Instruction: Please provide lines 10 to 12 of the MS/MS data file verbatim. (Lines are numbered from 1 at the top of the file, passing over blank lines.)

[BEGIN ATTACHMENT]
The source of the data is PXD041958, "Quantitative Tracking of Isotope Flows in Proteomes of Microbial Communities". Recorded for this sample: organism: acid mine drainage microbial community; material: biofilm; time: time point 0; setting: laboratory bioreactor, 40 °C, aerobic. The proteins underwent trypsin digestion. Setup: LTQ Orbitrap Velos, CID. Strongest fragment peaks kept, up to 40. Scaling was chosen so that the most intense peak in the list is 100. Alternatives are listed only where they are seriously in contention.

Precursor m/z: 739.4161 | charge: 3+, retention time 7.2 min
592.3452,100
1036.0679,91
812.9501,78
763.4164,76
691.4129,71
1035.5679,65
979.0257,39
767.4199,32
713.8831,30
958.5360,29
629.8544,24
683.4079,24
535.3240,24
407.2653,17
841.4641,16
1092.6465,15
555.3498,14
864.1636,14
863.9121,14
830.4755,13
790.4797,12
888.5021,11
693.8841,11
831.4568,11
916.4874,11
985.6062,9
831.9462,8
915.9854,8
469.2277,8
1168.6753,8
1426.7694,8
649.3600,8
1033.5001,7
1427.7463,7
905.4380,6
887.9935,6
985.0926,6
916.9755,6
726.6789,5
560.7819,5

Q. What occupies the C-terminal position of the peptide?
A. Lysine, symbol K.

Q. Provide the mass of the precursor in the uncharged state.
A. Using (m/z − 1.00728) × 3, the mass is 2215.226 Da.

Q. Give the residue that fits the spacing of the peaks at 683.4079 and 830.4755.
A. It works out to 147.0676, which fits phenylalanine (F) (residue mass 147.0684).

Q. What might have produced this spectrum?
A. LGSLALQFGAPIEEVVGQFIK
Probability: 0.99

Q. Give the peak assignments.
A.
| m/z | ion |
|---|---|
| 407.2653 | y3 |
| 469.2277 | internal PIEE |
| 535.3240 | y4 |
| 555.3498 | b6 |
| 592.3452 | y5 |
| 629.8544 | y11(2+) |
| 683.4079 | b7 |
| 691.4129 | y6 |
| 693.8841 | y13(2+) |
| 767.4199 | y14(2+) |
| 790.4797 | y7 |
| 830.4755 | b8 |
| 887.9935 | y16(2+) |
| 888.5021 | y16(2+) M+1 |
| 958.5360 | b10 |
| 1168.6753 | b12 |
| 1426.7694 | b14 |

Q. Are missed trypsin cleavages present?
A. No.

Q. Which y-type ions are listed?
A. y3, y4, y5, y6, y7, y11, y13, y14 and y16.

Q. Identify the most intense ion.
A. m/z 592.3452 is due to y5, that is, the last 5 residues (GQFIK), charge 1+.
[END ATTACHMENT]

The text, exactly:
767.4199,32
713.8831,30
958.5360,29